“Our ability to quickly ramp up telehealth capabilities and integrate them into our Clover Assistant platform has allowed us to stay almost at parity with the number of Clover Assistant visits taking place pre-pandemic,” said Toy.
Toy noted while all of its Clover Assistant doctors can do video visits, “we've found that many of our members don't have the technology at home to do video—either lacking a smartphone or Wi-Fi.” He said Clover is working on a solution to this access issue, “but it's not something we're able to comment on yet.”
“It looks like COVID is going to be a significant factor for at least another year,” said Toy. He said companies including insurtechs, vendors and providers that are nimble and able to adjust quickly to the new health care environment will thrive.
Clover has two group members: Clover HMO of New Jersey and Clover Insurance Co. The bulk of Clover's business is in New Jersey, where it wrote $449.5 million of its $457.9 million in total DPW in 2019.
In July, Clover said it plans to triple its geographic reach with an expansion that would increase its coverage to 108 counties in eight states pending CMS approval.
At the time Clover said it offers Medicare Advantage plans in 34 counties across seven states with 57,000 members. The planned expansion will bring coverage to 74 additional counties with 69 of the additional counties in Clover's existing markets of Arizona, Georgia, New Jersey, Pennsylvania, South Carolina, Tennessee and Texas, as well as five counties in Mississippi—a new market for the company.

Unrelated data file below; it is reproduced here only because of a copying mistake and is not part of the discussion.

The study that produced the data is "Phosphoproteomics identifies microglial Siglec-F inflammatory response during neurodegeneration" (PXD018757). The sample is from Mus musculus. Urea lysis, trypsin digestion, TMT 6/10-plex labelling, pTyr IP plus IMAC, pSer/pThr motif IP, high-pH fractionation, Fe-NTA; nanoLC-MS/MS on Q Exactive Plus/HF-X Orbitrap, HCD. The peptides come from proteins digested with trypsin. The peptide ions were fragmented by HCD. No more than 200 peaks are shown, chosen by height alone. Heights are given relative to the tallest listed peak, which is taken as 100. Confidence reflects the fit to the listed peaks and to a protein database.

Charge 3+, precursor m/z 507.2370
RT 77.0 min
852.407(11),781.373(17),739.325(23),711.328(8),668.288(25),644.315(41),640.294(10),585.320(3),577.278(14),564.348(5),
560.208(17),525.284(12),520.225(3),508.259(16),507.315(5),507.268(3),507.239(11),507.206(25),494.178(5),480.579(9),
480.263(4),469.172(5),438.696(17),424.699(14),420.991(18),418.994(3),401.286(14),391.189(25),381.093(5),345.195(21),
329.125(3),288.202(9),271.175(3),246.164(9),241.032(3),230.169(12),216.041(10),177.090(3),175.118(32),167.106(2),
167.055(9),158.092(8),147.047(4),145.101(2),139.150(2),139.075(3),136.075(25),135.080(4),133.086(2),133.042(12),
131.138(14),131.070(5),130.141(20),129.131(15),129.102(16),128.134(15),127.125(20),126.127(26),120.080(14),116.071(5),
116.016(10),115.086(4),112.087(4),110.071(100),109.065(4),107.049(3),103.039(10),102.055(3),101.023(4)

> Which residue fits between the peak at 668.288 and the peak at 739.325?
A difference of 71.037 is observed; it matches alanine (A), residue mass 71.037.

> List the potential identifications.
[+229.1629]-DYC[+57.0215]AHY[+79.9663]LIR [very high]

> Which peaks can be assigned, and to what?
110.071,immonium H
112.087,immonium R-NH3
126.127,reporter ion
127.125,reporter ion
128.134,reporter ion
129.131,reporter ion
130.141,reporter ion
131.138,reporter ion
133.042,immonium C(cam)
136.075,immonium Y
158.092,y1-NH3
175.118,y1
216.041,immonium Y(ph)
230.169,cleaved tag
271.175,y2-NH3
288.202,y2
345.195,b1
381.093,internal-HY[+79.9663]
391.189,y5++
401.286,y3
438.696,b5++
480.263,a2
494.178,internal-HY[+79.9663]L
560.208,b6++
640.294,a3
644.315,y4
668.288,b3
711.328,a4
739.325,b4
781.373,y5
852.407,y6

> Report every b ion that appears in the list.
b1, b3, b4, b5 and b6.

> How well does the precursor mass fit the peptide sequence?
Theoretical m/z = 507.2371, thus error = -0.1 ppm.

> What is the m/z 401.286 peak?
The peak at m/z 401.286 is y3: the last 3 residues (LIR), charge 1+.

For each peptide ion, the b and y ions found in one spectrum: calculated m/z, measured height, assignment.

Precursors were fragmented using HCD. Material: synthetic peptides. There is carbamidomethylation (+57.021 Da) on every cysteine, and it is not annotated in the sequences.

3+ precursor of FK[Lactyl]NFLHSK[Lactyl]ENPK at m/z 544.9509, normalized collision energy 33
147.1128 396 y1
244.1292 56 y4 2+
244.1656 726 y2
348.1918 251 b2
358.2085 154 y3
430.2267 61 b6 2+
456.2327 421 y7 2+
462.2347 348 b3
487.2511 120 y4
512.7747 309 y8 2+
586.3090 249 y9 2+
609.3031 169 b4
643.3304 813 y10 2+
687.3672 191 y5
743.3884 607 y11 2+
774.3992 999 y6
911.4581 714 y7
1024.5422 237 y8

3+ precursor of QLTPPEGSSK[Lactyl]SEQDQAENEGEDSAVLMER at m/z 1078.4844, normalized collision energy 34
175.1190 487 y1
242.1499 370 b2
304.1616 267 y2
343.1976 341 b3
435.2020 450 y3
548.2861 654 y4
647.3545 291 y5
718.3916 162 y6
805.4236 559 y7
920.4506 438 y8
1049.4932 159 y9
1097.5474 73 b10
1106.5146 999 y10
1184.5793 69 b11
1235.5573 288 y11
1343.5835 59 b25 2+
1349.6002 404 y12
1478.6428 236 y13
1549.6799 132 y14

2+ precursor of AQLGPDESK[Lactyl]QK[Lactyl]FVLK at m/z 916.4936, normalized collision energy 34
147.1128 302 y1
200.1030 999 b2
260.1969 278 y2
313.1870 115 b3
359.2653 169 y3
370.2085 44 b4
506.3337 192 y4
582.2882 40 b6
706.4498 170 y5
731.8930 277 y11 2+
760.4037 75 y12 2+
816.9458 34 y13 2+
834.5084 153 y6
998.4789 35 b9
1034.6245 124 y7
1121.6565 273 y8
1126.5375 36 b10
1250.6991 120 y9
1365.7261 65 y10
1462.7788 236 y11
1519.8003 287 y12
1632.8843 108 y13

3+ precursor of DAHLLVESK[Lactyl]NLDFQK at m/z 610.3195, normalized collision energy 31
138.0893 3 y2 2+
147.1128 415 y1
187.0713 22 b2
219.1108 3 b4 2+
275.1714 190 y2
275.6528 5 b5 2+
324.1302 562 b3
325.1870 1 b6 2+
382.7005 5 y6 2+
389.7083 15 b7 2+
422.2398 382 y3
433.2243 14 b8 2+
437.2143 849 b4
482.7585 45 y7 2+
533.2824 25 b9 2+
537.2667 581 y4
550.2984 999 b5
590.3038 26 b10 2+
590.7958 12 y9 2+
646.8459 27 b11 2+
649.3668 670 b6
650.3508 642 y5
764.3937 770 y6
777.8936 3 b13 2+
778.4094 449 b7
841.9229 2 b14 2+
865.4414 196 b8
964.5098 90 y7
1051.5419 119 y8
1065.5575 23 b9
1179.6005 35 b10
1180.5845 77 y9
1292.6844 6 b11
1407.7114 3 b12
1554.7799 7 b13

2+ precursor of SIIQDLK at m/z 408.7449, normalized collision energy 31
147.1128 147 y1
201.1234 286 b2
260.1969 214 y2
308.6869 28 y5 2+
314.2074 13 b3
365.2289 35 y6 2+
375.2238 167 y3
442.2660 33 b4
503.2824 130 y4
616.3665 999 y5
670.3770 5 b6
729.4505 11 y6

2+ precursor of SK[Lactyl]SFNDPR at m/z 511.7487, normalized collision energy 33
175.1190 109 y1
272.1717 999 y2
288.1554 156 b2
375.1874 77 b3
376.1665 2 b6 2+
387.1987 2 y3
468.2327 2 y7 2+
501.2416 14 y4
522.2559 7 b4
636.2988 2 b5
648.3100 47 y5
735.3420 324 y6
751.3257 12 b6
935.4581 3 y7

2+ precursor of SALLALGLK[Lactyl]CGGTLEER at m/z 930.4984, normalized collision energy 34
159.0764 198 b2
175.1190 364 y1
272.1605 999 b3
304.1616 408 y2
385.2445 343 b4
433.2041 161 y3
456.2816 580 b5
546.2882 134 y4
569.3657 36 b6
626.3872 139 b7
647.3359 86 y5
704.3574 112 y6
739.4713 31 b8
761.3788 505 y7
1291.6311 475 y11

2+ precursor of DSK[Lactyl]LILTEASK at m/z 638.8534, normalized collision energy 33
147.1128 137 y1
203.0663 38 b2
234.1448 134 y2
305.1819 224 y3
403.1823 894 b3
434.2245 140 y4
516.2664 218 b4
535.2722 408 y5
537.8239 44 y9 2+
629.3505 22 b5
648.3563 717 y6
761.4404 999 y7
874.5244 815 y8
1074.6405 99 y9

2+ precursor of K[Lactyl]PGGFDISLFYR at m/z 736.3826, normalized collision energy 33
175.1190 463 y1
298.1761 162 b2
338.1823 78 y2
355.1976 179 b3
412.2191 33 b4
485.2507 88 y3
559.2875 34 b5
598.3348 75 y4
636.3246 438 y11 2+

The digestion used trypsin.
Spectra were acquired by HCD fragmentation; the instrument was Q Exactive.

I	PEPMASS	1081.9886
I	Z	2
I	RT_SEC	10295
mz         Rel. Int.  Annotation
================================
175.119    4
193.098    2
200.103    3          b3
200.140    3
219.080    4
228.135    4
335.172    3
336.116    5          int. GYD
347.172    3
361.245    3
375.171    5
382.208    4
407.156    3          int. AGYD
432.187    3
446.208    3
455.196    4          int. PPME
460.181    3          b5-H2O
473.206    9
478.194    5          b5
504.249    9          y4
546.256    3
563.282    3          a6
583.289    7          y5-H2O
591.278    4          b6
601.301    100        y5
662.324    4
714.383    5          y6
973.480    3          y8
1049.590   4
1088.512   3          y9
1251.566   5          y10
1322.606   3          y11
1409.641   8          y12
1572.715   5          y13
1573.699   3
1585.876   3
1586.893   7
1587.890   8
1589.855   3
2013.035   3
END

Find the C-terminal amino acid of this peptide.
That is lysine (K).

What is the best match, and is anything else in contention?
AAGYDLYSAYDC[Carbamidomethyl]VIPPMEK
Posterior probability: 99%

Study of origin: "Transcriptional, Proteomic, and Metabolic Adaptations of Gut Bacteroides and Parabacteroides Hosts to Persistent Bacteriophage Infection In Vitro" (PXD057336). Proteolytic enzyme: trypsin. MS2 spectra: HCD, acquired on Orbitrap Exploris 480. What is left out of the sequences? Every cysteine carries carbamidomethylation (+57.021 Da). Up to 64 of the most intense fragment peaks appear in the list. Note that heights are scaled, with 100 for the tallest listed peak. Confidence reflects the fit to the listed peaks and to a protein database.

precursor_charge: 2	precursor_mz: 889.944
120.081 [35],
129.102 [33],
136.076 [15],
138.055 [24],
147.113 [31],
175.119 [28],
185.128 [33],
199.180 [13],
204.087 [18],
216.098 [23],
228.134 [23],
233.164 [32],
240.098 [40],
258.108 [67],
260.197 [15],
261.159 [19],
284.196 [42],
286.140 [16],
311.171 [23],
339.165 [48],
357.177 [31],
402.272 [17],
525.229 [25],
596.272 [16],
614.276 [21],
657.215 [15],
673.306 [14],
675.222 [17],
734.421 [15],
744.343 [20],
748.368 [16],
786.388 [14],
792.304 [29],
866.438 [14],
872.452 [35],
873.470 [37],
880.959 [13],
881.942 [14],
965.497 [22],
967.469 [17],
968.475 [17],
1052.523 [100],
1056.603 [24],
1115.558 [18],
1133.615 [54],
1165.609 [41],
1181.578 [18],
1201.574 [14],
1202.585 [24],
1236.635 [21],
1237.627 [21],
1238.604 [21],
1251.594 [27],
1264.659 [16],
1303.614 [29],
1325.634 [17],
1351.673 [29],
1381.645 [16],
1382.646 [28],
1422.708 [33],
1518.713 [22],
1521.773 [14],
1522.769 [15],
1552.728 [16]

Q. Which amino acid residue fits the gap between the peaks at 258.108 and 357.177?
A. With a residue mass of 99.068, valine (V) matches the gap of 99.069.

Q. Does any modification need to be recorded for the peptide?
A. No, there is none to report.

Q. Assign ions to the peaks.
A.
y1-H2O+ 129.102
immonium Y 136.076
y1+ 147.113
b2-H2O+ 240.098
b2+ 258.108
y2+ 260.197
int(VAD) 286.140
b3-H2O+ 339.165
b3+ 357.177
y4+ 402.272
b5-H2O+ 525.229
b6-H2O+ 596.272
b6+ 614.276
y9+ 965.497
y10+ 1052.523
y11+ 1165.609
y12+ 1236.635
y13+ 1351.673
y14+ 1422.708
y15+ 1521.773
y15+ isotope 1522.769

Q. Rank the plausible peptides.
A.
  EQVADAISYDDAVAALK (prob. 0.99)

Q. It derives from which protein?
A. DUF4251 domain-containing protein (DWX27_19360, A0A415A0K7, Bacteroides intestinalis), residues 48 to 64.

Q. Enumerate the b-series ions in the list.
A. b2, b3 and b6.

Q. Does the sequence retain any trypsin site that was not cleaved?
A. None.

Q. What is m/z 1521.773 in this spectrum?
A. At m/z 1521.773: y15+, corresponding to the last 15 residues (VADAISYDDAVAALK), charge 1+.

In January Clover said it saw membership growth of 37% in 2019. The company said it began in January 2019 with 39,400 members and in January 2020 it had 54,400 members.
The company reported growth throughout the entire year “with a surge of new sign-ups during the recently ended Medicare annual election period.”
In early October Clover Health Investments Corp. agreed to become a public company through a $1.2 billion merger with Social Capital Hedosophia Holdings Corp. III.
Bright Health Insurance Group had six-month net income of $6.5 million, down from net income of $11.7 million a year ago. For the full year in 2019, the company reported a net loss of $42.6 million, compared with a $19.5 million loss in 2018.
The group's NPE rose to $328.4 million in 2020's first half from $118.2 million a year ago. For 2019 Bright Health reported NPE of $209.2 million, up from $117.0 million in 2018.
Minneapolis-based Bright Health's biggest market was Colorado, where the company reported DPW of $125.5 million in 2019. Other markets include Arizona, with DPW of $68.0 million; Tennessee, with DPW of $64.1 million; and Alabama, with DPW of $12.7 million.
Bright Health's total 2019 DPW was $278.5 million.
With its recently announced $500 million funding round, Bright Health said it raised more than $1.5 billion in equity financing since early 2016.
Bright Health said it operates in 43 markets and 13 states, with more than $1.2 billion in annual net revenue.
In June, Bright Health Plan announced details of a 2021 expansion, including Medicare Advantage, individual and family plans in six new markets in Florida, North Carolina and Illinois. For the first time, they will also offer employer-sponsored plans in certain markets, subject to final regulatory approval, the company said at the time.
Devoted Health Group had a widened six-month net loss of $9.2 million from a loss of $4.9 million in the same period a year ago. For the full year 2019, the net loss widened to $27.4 million from a loss of $1.0 million.
NPE for the six months rose to $108.4 million from $18.6 million a year earlier. For 2019, NPE was $45.2 million compared with no premiums in 2018.
All of Devoted's $45.6 million in 2019 DPW were in Florida.
Devoted Health Group, based in Waltham, Mass., was founded in 2017 and began enrolling seniors in Florida in 2018. The company is made up of four group members: Devoted Health Insurance Co., Devoted Health Plan of Florida, Devoted Health Plan of Ohio and Devoted Health Plan of Texas.